Previously, we have covered the RFE, the Request for more Evidence sent by the USCIS to an existing applicant. In such an instance, the USCIS is actively requesting that the applicant sends in supporting documents that they were originally supposed to attach to their application, but might have missed or were unaware they needed.
However, this notice is different from the NOID—the notice of intent to deny, which can also be issued to existing USCIS applicants. The NOID is a letter issued by USCIS when the officer determines that the applicant has not demonstrated eligibility for the requested immigration benefit. The letter lists reasons why USCIS intends to deny the case and provides a chance to overcome those concerns.
The main difference from the officers perspective is that the NOID could very well be issued to an applicant who has filed all of their paperwork correctly, but for some other reason the officer believes that the case should not be approved. In most RFE cases, the applicant has incorrectly filed, but still has a legitimate marriage, for example.
When is a NOID Likely to Happen?
While RFEs are a common procedure, and the applicant usually has between up to 90 days to respond with the appropriate documentation, NOIDs are more serious. This is because the USCIS usually denies cases outright and won't bother to send one. However, when they do, an applicant has only 30 days to respond accordingly with more evidence.
In any case, marriage green card applicants are the most likely parties to be issued NOIDs to date. The USCIS is intent on discovering marriage fraud, and officers will go to lengths to make sure that an existing I-130 petition is legitimate before couples are allowed to file an I-485 application. Sometimes, if couples have to attend Stokes interviews (where both spouses attend separate USCIS interviews in an attempt to see if both spouses have consistent answers to the same questions), the USCIS will issue a NOID if they are hearing inconsistent answers.
Additionally, with the advent of the Internet, officers today often use more than just one's application package to verify a legitimate marriage. It is common today for USCIS officers to take to Google, Facebook, or other social media platforms to make sure the couple that says they are in a bona fide marriage has pictures and other milestones to back up this claim. Officers can issue NOIDs if someone’s Facebook page shows that they are clearly leading a double life or appear to have a completely different identity online.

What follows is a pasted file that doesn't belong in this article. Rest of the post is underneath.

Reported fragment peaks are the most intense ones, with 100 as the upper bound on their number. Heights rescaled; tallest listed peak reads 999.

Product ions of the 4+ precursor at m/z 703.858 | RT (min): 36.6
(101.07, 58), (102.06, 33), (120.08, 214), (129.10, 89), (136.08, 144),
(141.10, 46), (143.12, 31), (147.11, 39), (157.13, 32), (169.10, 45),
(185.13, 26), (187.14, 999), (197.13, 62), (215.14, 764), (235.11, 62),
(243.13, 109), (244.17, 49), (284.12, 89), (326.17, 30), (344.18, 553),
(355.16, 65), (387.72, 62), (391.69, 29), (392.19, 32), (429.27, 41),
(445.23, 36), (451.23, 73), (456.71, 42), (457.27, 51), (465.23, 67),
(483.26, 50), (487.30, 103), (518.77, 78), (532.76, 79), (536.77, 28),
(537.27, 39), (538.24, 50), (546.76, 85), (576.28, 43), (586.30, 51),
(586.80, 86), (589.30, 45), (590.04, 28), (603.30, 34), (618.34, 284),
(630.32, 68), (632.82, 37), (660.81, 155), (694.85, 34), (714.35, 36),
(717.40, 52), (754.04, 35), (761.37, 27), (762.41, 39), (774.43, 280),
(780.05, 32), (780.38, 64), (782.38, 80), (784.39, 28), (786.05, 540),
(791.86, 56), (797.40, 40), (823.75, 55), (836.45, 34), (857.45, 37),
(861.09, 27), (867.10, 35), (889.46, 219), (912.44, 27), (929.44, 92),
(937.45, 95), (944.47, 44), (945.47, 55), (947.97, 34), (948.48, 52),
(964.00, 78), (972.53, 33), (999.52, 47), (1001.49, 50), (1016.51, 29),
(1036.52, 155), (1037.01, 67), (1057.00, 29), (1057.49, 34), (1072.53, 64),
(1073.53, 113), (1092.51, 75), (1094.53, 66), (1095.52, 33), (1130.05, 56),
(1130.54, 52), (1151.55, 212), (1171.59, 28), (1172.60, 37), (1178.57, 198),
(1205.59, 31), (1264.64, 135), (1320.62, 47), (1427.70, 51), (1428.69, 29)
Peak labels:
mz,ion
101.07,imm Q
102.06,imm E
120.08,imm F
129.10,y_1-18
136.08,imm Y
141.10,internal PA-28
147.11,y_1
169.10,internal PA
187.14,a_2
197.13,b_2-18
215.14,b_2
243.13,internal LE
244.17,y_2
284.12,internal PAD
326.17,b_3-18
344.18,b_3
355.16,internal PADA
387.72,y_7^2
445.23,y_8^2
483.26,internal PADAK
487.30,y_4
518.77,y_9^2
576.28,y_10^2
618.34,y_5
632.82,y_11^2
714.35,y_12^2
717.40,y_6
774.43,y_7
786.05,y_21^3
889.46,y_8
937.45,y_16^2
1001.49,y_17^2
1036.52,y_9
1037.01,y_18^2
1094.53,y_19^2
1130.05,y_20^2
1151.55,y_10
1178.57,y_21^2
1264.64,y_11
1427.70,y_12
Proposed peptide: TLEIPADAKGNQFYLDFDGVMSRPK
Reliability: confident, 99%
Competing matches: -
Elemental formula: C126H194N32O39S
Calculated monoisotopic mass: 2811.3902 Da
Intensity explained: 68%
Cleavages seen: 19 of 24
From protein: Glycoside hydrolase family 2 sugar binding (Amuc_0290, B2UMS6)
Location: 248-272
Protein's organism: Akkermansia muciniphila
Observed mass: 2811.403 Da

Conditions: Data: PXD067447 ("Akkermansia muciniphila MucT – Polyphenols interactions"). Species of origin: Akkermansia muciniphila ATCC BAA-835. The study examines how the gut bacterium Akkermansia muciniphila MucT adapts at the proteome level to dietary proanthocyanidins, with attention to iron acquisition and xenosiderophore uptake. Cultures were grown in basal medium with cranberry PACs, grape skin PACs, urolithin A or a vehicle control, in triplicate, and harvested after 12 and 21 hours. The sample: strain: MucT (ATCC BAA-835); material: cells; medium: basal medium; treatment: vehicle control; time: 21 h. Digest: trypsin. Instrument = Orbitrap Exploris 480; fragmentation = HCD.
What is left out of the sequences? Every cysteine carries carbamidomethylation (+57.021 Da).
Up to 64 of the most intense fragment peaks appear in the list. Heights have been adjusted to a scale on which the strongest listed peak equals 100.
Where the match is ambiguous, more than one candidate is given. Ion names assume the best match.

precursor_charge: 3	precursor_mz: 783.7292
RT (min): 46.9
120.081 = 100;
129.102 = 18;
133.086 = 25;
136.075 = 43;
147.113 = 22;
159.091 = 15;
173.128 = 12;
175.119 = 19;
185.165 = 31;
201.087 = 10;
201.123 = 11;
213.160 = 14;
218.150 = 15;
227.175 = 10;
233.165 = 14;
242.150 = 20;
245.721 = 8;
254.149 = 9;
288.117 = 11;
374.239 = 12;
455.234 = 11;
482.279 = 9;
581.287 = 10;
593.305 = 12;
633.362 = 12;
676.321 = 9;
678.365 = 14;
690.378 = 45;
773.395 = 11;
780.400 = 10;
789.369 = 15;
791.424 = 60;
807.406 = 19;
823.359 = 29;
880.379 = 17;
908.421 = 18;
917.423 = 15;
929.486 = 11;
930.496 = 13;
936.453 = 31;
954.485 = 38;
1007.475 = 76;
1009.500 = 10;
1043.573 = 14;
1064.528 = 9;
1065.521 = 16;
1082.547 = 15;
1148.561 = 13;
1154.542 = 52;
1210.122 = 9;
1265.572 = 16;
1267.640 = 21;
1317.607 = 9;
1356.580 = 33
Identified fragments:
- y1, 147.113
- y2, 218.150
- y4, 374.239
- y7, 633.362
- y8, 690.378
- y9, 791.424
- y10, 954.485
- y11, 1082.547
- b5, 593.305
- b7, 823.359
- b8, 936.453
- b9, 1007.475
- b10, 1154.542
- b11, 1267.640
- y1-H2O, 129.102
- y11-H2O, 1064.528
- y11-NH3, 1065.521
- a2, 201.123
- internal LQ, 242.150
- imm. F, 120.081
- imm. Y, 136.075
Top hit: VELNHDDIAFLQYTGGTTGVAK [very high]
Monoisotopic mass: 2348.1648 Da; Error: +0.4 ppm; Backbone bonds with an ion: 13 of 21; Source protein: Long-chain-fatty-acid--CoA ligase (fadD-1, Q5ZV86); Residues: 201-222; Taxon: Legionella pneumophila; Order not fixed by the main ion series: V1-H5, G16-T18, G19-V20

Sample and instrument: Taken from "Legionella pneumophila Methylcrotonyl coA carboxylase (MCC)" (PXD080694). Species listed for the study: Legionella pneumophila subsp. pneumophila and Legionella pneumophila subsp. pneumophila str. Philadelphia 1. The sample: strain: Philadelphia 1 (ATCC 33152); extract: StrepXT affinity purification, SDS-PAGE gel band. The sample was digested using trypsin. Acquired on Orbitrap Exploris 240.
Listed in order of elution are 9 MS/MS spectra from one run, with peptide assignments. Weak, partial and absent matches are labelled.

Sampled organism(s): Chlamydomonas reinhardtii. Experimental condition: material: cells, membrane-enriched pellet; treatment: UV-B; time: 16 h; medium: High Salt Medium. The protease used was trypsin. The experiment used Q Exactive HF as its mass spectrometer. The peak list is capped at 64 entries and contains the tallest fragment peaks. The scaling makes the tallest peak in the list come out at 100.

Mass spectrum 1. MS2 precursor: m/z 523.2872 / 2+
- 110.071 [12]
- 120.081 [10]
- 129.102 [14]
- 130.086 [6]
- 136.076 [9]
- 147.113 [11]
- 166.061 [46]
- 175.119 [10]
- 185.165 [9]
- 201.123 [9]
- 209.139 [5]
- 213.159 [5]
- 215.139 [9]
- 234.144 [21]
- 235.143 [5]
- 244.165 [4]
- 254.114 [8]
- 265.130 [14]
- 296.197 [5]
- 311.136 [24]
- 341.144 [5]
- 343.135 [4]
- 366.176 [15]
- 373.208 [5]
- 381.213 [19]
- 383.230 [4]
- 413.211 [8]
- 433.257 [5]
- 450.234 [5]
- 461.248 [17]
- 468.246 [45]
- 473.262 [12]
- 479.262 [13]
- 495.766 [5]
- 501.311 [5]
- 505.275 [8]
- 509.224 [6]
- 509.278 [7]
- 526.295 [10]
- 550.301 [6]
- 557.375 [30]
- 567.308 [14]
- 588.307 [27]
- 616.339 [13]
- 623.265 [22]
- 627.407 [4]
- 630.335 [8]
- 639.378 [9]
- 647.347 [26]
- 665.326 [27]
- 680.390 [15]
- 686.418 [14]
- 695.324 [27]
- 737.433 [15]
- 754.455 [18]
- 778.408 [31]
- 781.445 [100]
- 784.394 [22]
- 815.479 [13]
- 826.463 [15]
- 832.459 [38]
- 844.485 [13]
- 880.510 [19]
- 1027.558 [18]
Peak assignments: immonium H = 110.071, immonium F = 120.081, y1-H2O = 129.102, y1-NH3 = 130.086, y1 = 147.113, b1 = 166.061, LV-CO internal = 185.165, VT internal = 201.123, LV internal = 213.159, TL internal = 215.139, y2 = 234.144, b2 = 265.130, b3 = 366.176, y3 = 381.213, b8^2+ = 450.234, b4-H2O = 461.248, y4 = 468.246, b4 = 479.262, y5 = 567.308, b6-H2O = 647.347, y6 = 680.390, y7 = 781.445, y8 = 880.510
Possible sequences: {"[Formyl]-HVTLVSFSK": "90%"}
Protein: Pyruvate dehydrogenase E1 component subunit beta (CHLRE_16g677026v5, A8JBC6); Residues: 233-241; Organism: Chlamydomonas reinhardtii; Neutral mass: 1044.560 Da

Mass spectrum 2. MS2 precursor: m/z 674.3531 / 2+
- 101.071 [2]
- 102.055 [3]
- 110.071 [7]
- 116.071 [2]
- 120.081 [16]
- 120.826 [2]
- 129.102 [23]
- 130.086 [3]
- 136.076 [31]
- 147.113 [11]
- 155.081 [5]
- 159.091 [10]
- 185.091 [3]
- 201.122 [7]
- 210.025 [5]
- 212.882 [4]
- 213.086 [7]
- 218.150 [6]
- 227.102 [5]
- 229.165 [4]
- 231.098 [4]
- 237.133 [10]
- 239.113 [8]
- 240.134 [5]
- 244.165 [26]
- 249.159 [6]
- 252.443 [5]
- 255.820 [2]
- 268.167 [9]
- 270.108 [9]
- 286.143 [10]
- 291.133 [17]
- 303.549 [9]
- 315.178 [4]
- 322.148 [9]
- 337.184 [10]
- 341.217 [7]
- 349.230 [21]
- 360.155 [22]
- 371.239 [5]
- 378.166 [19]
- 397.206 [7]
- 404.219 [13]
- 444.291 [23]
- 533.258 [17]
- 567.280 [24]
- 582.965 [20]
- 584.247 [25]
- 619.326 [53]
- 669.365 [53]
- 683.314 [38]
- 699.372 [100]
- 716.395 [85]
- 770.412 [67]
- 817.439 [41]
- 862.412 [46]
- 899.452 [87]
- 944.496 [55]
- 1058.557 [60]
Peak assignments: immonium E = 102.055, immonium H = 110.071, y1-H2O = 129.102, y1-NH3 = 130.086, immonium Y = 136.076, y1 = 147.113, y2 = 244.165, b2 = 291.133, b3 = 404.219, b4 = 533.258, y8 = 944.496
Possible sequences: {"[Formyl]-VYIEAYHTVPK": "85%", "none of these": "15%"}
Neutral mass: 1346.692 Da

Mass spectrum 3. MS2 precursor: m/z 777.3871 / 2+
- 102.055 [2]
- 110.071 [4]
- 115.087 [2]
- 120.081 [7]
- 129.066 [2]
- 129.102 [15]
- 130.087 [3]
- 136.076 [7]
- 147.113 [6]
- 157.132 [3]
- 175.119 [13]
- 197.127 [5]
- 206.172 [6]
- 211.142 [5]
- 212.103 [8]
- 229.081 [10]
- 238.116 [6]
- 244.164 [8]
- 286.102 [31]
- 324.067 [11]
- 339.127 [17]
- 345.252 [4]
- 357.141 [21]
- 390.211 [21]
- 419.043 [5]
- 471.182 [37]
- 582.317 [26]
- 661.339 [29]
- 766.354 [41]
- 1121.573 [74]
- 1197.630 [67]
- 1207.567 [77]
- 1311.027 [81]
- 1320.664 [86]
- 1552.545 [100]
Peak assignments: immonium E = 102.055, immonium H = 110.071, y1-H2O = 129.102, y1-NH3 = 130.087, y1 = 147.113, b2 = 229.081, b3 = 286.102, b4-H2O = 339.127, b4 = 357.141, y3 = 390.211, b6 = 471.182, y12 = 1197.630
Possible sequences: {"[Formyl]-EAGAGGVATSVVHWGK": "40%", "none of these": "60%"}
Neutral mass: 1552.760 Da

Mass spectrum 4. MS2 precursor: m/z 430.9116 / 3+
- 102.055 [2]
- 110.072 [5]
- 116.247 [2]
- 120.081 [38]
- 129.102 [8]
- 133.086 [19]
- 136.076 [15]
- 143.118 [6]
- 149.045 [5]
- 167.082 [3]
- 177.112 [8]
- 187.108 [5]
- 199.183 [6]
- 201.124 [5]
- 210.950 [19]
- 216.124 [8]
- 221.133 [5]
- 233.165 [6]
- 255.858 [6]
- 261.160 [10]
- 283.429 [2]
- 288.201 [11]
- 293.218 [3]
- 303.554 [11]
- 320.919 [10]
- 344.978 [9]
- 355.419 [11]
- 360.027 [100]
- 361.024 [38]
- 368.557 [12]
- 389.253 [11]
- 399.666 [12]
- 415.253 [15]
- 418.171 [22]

Ways to Overcome the NOID
Whatever the case may be, receiving an NOID can be stressful for green card applicants because on top of your working life and other daily responsibilities, you now have to set aside time, and quickly, to submit a rebuttal to the USCIS within 30 days. Some appropriate methods that have been used in the past contest NOIDs include the following:
1. Have an employer, religious leader, or authority figure in your community prepare a legitimate affidavit attesting your marital relationship to your partner.
2. Prepare a written rebuttal to the USCIS if you think they have incorrectly sent you a NOID. For example, previous applicants have noted a language barrier that may have created problems during a USCIS interview, or that led to a false interpretation by the officer.
3. If an officer visited your home and issued a NOID because they found evidence that led them to believe both partners were not living together, provide a reasonable explanation for how you sharing your living space, and that you keep some of your belongings in storage space, or keep storage in separate parts of the house.
4. If an officer finds that your social media accounts do not match up with the evidence you have provided in your application, you will need to mount a more vigorous defense and state either that your accounts are outdated and that your current marital lifestyle and social media presence act completely independent of one another.
Once you submit a response…
Once you have replied back to the USCIS with your written rebuttal or supplementary documents you think will change your case decision, it could take several months before the USCIS issues a final decision.
In order to see what is happening with your case during this time, you might check the USCIS Contact Center: https://www.uscis.gov/contactcenter.
If the USCIS rejects your application altogether, you can file an appeal, but for most applicants it will simply be easier to reapply.